Notation title


Throughout the years, some types of Chess notation or languages were developed in order to record the position of the pieces on the Chessboard or the moves being made during a Chess game. This is typically done by indicating the current piece and square location and where the piece is being moved to. It also enables us to review great Chess games played by actual Grandmasters and from other Chess players of the past, allowing you to go back over their games and learn from them. Also, learning Chess notation is a must to compose or study Chess problems and to be able to understand any kind of Chess book.

Piece symbols and letters used in Chess diagrams
w_king  b_king
K = King
w_queen  b_queen
Q = Queen
w_rook  b_rook
R = Rook
w_bishop  b_bishop
B = Bishop
w_knight  b_knight
N = Knight
w_pawn  b_pawn
(no letter)
K, Q, R, B, and N must always be written down in capital letters

Fig. 1

Other shorthand symbols used in Chess notation

Symbol Description
+ or ch Check
0-0 Kingside Castling
1-0 White won the game
½ -½ Game drawn
e.p. en passant move
! Good move
? Bad move
+/= Slight advantage for white
+/- Advantage for white
+- White decisive advantage
= Even position or draw
Symbol Description
# or ++ Checkmate
0-0-0 Queenside Castling
0-1 Black won the game
* Game in progress
x or : Capture
!! Very good move
?? Very bad move
=/+ Slight advantage for black
-/+ Advantage for black
-+ Black decisive advantage
Kt or N Knight

Fig. 2


Algebraic Notation System

Based on a system developed by Philipp Stamma, the Algebraic notation system uses the coordinates of the 8x8 square grid of the Chessboard and it is now the standard among most Chess players and organizations.  The first horizontal row of the white pieces is used for the denomination of all columns.  The squares of such columns are named from left to right with the letters: a, b, c, d, e, f, g, and h.  The first vertical column is used for the denomination of all ranks.  The squares of such ranks are named from down to up with the numbers: 1, 2, 3, 4, 5, 6, 7, and 8, see Fig. 3. The diagram on Fig. 4 shows the unique numeration for all the squares on the Chessboard, and Fig. 5 illustrates the current coordinates position on the board of both white and black Kings.

Chessboard with coordinates

Chessboard with coordinates

Fig. 3

Algebraic numeration for all 64 squares

Algebraic numeration for all 64 squares

Fig. 4

White King is at c3 and black King is at f7

White King is at c3

Fig. 5


Short Algebraic Chess Notation

This is the most popular form of the Algebraic system which is also called Standard Algebraic notation. This type of notation omits to annotate the starting file and rank location of the piece being moved and instead, the piece name and destination square are only annotated, see Fig. 6. The letters naming the Chess pieces are always written in upper-case letters and the coordinates letters of the board are always written in lower-case. The letter ‘P’ for Pawn is never used and only the destination file and rank coordinates are recorded.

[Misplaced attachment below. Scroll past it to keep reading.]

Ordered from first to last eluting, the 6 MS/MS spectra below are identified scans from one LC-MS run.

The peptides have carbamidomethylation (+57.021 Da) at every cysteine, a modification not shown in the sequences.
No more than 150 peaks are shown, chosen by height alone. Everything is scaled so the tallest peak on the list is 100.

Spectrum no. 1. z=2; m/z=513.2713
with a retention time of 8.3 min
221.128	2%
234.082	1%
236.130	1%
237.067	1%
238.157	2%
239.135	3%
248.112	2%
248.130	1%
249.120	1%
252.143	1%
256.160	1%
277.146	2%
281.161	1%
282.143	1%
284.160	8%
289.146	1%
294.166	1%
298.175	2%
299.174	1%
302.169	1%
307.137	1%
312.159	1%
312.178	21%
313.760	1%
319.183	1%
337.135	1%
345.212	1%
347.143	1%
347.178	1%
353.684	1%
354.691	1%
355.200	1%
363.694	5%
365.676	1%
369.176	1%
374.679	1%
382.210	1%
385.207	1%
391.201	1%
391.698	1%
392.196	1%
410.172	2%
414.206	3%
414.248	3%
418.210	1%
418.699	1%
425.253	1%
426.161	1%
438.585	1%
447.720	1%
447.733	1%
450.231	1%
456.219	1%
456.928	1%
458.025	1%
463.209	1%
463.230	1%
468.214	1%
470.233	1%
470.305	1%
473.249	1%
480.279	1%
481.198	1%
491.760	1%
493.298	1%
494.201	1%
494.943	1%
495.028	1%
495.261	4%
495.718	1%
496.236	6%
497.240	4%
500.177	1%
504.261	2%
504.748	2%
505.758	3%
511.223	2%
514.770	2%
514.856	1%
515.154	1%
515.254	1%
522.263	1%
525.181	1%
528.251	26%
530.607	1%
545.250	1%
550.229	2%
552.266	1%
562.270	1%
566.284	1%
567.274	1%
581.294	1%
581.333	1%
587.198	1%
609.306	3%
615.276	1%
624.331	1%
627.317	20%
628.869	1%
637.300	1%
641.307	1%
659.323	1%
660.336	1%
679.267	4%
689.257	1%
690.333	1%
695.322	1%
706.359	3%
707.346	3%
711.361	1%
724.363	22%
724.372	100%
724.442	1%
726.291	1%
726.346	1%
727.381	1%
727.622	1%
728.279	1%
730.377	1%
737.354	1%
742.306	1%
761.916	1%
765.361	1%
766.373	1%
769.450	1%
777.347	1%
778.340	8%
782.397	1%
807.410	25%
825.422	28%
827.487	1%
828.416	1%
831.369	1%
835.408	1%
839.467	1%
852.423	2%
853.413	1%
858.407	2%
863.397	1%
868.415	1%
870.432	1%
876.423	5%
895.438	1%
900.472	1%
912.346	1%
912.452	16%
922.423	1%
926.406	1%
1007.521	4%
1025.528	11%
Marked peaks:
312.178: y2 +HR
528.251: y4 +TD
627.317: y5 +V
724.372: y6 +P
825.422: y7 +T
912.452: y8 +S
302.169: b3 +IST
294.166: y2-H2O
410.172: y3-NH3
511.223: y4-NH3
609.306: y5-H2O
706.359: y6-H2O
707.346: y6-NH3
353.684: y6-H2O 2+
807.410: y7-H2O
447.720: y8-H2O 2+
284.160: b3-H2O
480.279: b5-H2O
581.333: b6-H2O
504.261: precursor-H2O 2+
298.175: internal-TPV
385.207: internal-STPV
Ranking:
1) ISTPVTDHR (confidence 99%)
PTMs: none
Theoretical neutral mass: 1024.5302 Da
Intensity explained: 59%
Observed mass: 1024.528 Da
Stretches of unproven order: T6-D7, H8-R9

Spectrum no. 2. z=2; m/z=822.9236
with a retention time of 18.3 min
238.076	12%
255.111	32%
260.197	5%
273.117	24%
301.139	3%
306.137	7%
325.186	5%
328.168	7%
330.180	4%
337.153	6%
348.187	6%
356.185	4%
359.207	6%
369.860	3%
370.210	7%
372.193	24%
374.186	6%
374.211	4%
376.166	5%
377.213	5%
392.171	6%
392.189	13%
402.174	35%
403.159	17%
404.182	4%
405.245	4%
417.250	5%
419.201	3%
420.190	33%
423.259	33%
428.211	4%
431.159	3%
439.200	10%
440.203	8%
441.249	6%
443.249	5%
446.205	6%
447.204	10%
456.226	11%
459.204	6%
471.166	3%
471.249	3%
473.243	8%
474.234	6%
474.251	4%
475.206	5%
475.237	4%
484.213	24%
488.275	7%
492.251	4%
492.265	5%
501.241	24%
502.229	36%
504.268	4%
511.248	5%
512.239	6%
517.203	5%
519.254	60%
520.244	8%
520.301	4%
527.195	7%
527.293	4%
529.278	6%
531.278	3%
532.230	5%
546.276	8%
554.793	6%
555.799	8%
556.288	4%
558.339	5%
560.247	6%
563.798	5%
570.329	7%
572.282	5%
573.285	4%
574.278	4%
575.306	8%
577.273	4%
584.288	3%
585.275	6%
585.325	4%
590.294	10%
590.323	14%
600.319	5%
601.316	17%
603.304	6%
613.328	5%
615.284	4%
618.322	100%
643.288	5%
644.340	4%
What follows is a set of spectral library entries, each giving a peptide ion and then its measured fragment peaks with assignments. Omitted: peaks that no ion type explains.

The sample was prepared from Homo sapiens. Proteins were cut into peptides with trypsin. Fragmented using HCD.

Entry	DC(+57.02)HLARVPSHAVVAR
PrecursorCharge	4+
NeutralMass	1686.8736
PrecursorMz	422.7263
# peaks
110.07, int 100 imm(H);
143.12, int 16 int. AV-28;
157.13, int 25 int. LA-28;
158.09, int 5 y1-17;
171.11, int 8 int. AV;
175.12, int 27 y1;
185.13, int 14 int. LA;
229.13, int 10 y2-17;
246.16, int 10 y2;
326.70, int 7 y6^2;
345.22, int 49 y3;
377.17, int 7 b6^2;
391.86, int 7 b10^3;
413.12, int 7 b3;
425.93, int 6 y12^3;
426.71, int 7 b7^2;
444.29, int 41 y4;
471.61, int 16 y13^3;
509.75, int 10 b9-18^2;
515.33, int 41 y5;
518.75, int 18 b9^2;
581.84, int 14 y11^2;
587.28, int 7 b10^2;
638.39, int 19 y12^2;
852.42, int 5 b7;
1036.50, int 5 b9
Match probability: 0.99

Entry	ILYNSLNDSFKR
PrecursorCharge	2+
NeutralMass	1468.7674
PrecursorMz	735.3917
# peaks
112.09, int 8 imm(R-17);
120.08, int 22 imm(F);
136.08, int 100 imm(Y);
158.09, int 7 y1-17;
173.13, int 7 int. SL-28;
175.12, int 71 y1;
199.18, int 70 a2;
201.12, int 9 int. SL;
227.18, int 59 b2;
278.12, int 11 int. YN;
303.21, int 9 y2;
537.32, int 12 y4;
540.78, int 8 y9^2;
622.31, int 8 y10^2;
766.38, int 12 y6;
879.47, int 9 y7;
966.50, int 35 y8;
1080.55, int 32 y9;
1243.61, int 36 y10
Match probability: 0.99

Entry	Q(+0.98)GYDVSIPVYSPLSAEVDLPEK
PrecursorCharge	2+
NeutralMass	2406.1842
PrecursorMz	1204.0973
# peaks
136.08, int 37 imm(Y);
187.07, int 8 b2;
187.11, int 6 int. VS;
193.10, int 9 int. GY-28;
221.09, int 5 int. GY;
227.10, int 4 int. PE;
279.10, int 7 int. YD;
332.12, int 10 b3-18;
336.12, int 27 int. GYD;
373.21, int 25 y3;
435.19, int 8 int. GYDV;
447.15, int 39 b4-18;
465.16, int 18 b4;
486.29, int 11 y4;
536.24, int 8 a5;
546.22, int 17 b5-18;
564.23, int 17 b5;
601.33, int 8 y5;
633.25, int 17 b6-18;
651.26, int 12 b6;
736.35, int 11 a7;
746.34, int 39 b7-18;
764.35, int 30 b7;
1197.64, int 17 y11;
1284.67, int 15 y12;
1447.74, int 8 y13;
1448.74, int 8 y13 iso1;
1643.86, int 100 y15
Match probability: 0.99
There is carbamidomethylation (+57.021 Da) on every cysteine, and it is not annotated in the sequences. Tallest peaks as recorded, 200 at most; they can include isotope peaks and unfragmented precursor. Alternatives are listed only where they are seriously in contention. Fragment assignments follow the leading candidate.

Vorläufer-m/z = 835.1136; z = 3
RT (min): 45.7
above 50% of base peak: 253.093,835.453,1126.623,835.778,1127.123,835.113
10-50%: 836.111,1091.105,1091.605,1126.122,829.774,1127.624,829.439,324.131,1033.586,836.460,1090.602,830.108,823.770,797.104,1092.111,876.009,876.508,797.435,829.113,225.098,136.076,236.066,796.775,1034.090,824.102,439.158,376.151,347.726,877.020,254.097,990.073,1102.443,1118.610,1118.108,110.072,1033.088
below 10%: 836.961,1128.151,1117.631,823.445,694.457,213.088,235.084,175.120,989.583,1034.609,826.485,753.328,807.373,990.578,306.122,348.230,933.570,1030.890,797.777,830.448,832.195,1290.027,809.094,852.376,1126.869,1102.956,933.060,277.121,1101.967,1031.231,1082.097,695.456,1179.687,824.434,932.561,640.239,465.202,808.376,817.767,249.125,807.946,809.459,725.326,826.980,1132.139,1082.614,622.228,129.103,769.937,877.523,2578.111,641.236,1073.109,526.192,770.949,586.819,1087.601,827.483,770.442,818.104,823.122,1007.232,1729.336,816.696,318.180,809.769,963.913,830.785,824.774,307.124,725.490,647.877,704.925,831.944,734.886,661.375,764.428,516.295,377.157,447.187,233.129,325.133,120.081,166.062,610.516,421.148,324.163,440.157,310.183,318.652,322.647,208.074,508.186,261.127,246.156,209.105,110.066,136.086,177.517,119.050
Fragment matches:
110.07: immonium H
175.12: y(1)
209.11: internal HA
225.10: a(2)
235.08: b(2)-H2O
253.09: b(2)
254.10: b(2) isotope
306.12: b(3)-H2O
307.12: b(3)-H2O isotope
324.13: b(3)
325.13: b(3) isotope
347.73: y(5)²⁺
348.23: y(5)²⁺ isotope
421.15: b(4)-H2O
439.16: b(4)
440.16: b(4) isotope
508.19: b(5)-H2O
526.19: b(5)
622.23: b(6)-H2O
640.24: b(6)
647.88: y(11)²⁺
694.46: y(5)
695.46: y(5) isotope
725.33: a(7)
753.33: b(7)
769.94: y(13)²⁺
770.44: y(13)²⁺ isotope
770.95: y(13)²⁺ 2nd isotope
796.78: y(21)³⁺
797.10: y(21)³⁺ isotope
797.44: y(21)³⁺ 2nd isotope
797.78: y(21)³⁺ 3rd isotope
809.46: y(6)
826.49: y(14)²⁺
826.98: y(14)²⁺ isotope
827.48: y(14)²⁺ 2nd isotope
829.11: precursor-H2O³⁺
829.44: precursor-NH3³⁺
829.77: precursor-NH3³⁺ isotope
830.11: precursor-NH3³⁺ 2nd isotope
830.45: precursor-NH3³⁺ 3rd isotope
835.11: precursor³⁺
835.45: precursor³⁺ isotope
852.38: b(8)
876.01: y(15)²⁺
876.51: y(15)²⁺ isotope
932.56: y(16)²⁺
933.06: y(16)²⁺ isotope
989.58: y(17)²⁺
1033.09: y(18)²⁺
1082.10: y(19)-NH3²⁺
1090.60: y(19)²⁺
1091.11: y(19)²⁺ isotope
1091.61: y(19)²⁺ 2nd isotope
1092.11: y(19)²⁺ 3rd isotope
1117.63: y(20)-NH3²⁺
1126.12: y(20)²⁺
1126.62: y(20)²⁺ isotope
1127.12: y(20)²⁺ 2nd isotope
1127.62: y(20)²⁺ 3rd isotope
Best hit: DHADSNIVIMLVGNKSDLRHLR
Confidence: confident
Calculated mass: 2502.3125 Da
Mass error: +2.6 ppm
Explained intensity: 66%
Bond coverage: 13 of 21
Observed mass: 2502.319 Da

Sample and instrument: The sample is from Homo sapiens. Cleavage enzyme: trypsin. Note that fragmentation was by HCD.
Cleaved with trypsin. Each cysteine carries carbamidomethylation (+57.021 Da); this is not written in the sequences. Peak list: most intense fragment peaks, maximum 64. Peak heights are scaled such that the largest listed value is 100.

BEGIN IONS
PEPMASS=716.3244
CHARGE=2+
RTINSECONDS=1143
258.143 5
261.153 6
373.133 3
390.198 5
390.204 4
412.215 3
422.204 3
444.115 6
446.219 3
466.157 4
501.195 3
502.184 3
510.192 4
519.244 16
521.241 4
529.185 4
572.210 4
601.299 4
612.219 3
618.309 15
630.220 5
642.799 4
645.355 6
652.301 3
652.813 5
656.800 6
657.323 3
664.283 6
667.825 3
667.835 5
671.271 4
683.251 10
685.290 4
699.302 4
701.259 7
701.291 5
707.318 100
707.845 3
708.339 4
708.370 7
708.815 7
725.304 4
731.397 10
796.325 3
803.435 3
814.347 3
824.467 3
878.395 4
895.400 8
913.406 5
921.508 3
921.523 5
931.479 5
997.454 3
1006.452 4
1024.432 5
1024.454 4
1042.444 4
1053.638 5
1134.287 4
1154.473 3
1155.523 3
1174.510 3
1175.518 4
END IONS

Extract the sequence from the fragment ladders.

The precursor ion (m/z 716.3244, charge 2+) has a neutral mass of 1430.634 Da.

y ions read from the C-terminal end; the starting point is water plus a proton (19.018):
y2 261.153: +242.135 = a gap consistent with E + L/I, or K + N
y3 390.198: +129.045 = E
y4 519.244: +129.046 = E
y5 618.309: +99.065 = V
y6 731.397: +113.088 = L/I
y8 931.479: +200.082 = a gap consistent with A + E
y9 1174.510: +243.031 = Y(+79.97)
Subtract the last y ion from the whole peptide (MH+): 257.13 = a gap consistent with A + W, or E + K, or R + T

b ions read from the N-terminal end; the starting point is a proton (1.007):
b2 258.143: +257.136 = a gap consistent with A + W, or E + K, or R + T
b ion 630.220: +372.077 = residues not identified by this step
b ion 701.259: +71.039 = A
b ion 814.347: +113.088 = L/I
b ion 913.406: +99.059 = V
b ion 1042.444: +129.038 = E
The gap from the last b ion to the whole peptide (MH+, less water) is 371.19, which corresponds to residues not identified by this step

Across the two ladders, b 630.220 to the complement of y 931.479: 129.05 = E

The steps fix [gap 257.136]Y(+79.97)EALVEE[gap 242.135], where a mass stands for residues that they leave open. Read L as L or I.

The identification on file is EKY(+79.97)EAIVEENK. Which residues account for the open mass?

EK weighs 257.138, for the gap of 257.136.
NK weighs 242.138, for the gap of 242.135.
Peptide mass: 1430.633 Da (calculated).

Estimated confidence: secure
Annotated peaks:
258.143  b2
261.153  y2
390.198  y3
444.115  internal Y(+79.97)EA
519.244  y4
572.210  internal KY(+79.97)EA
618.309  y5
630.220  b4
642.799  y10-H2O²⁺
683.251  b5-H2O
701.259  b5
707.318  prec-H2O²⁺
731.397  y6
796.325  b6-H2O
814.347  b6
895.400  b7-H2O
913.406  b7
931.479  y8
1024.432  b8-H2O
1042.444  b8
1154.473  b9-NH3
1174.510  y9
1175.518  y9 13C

Ruy Lopez opening

Ruy Lopez opening

Fig. 6

Short Algebraic notation of the above position
1. e4  e5 2. Nf3  Nc6 3. Bb5   ...
Move White Description Black Description
1. e4 White moves Pawn to e4 e5 Black moves Pawn to e5
2. Nf3 White moves Knight to f3 Nc6 Black moves Knight to c6
3. Bb5 White moves Bishop to b5 ... ...

Long Algebraic Chess Notation

Although long Algebraic notation is no longer recognized by FIDE as of 1981, computer programs and some Chess players use this variant of fully expanded Algebraic notation because it has the benefit of clarity, particularly for players learning the game or less skilled. This notation is almost identical to short Algebraic but it has the advantage of recording where a piece comes from in addition to the one it moves to. A hyphen is added between the two, for example:  1. c2-c4 instead of short Algebraic 1. c4. Also, an “x” is used to annotate a capture: 12. Nf3xd4 versus short Algebraic: 12. Nd4 (or Nxd4).

English Opening

English Opening

Fig. 7

Long Algebraic notation of the above position
1. c2-c4  e7-e5 2. Nb1-c3  d7-d6 3. Ng1-f3  Bc8-g4
Move White Description Black Description
1. c2-c4 White moves Pawn to c4 e7-e5 Black moves Pawn to e5
2. Nb1-c3 White moves Knight to c3 d7-d6 Black moves Pawn to d6
3. Ng1-f3 White moves Knight to f3 Bc8-g4 Black moves Bishop to g4

Figurine Algebraic Chess Notation

Another Algebraic notation variation which is gaining popularity, is called Figurine Algebraic Notation. Twelve pictorial representations or symbols to represent the pieces are used  instead of letters: six for the white pieces and six for the black pieces (Fig. 8). It was first used by Count Robiano in 1846 and was called ‘notation parlante’. By changing the letters to small pictures representing the pieces, we can have an international language understood by all Chess players worldwide. This method has mostly been popularized by newspapers and other periodicals in Chess published articles and games.

Figurine piece symbols

wKing12 wQueen12 wRook12 wBishop12 wKnight12 wPawn12
bKing12 bQueen12 bRook12 bBishop12 bKnight12 bPawn12

Fig. 8


Giuoco Piano

Giuoco Piano

Fig. 9

Figurine Algebraic notation of the above position
1. e4 e5 2. wKnight12_2 f3  bKnight12c6 3. wBishop12_2c4  bBishop12c5
Move White Description Black Description
1. e4 White moves Pawn to e4 e5 Black moves Pawn to e5
2. wKnight12_2 f3 White moves Knight to f3 bKnight12c6 Black moves Knight to c6
3. wBishop12_2c4 White moves Bishop to c4 bBishop12c5 Black moves Bishop to c5

Descriptive Chess Notation

This type of Descriptive notation (also called English notation), was once the most popular notation in English and Spanish speaking countries until at least the late 70’s and is still used by some older players. Although Descriptive notation is no longer as popular as Algebraic notation, it is very useful to learn it because there are hundreds of old books from past Chess players using this Descriptive system. Rather than using letters for the columns, the board is divided into King-side and Queen-side squares, see fig. 10. Numbers are used for the ranks but each player starts from 1 to 8 from his relative position. Thus, the Algebraic move 1. e4 e5 is equal to 1. P-K4 P-K4 in Descriptive notation and is represented by the move number (1.), the piece’s name (P), a hyphen (-), and the destination square (K4). Unlike Algebraic notation, Descriptive notation always uses the letter ‘P’ to name Pawns.

Descriptive numeration for all 64 squares

Descriptive numeration for all 64 squares

Fig. 10